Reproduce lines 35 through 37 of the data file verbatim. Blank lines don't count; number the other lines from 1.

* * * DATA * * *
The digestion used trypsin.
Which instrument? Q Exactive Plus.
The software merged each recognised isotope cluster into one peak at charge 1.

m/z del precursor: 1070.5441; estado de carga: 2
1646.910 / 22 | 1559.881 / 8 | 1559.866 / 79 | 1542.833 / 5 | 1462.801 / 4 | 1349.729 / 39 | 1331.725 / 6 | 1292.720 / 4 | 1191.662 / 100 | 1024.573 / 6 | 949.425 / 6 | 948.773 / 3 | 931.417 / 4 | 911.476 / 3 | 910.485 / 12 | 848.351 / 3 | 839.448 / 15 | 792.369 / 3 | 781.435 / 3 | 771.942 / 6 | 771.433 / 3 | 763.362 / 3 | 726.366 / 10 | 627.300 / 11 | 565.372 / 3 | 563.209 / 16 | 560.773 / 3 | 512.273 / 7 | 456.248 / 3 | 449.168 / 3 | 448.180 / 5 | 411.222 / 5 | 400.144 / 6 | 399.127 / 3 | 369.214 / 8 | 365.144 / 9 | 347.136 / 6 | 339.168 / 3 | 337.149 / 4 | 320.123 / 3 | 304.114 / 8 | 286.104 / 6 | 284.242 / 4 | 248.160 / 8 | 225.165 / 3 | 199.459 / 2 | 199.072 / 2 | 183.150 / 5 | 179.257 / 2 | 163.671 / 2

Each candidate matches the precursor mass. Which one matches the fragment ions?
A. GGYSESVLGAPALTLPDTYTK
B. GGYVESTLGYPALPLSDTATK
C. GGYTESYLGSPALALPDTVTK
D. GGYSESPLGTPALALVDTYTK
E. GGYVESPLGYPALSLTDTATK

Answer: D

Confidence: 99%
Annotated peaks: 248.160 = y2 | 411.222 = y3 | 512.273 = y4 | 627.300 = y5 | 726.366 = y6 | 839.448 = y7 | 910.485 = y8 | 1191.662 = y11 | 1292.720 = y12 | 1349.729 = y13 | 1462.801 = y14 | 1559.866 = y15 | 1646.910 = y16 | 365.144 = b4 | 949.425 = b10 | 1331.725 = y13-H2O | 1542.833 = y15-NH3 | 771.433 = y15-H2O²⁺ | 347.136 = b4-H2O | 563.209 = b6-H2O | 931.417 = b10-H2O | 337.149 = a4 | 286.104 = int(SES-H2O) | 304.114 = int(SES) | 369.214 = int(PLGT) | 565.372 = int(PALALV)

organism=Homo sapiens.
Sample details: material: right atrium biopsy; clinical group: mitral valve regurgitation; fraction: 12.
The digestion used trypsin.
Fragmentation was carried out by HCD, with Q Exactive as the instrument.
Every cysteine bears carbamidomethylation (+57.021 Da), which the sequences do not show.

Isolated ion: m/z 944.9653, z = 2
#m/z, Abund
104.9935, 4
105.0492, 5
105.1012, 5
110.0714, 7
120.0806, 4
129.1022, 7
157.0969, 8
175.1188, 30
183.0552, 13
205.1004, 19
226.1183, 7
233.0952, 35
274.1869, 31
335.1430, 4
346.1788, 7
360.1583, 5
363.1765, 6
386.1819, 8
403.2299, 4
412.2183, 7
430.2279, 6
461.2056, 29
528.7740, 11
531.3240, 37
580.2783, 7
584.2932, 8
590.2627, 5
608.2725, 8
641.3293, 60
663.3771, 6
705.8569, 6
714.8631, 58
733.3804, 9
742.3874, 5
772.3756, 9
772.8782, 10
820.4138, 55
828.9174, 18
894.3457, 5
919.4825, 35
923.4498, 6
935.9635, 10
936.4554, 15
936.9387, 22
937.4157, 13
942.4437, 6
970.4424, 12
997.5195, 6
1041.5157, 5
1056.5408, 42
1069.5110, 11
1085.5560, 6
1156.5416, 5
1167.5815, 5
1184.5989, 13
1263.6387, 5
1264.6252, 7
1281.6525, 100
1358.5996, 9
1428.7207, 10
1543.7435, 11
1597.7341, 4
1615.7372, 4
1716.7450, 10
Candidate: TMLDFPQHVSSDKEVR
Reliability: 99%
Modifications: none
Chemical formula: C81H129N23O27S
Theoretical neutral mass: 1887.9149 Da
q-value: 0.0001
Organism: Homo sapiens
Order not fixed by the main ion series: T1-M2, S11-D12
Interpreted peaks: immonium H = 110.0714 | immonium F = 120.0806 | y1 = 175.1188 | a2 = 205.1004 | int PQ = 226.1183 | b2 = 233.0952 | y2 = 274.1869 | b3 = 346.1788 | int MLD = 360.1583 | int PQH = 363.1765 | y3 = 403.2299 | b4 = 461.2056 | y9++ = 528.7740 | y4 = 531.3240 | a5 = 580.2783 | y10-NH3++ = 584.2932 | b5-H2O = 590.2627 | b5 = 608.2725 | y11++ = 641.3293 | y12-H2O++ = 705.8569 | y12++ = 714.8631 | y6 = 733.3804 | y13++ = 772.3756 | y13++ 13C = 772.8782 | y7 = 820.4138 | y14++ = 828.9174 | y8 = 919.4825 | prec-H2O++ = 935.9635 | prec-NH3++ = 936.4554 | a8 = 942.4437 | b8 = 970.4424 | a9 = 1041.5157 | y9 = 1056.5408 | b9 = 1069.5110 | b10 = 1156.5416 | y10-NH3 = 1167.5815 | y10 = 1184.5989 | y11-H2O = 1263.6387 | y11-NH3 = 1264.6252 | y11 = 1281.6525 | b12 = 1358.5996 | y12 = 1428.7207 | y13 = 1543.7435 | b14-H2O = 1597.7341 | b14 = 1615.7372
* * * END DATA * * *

335.1430, 4
346.1788, 7
360.1583, 5